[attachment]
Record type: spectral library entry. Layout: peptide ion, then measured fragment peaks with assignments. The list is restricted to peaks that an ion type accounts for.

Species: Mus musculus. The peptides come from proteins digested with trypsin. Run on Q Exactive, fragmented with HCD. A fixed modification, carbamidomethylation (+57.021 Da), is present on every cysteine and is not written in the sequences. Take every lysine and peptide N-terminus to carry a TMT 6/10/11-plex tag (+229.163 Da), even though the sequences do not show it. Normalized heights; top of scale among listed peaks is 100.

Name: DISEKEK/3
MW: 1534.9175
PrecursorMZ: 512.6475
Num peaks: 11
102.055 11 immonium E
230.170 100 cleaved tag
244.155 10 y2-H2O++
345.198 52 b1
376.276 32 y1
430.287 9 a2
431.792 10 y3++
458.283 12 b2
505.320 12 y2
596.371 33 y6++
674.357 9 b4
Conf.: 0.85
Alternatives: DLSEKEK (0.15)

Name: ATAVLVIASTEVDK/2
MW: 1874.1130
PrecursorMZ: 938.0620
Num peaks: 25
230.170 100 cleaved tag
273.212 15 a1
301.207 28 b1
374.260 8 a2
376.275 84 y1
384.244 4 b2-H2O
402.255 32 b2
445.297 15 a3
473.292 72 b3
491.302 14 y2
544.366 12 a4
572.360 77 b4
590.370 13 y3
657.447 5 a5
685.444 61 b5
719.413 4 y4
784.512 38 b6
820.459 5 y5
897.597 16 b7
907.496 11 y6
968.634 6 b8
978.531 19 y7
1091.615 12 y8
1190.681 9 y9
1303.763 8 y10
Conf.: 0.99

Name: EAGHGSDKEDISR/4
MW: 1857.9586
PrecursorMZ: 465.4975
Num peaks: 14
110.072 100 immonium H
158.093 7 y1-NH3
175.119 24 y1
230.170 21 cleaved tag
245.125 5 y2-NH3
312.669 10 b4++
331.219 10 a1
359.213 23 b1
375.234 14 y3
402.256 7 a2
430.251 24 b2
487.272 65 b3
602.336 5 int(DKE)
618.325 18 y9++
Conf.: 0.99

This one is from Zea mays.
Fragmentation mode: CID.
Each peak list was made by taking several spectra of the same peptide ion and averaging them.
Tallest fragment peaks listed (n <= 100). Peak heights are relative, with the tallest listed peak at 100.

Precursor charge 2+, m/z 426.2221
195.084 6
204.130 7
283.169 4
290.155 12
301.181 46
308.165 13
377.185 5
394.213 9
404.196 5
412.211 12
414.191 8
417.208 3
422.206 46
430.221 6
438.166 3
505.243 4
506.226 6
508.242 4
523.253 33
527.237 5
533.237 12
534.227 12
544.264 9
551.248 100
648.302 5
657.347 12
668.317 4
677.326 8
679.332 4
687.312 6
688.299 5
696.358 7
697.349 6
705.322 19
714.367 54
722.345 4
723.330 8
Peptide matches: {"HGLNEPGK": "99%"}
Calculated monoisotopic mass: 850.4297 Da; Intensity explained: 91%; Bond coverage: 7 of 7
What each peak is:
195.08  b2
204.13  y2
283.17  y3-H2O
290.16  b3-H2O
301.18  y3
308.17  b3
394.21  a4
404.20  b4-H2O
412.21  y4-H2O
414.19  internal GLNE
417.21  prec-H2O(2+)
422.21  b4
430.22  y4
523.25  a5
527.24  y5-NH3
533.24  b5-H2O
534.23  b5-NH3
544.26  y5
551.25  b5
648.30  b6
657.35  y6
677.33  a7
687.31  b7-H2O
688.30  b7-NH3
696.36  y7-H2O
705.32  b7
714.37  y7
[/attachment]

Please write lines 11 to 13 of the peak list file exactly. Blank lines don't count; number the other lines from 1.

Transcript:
376.276 32 y1
430.287 9 a2
431.792 10 y3++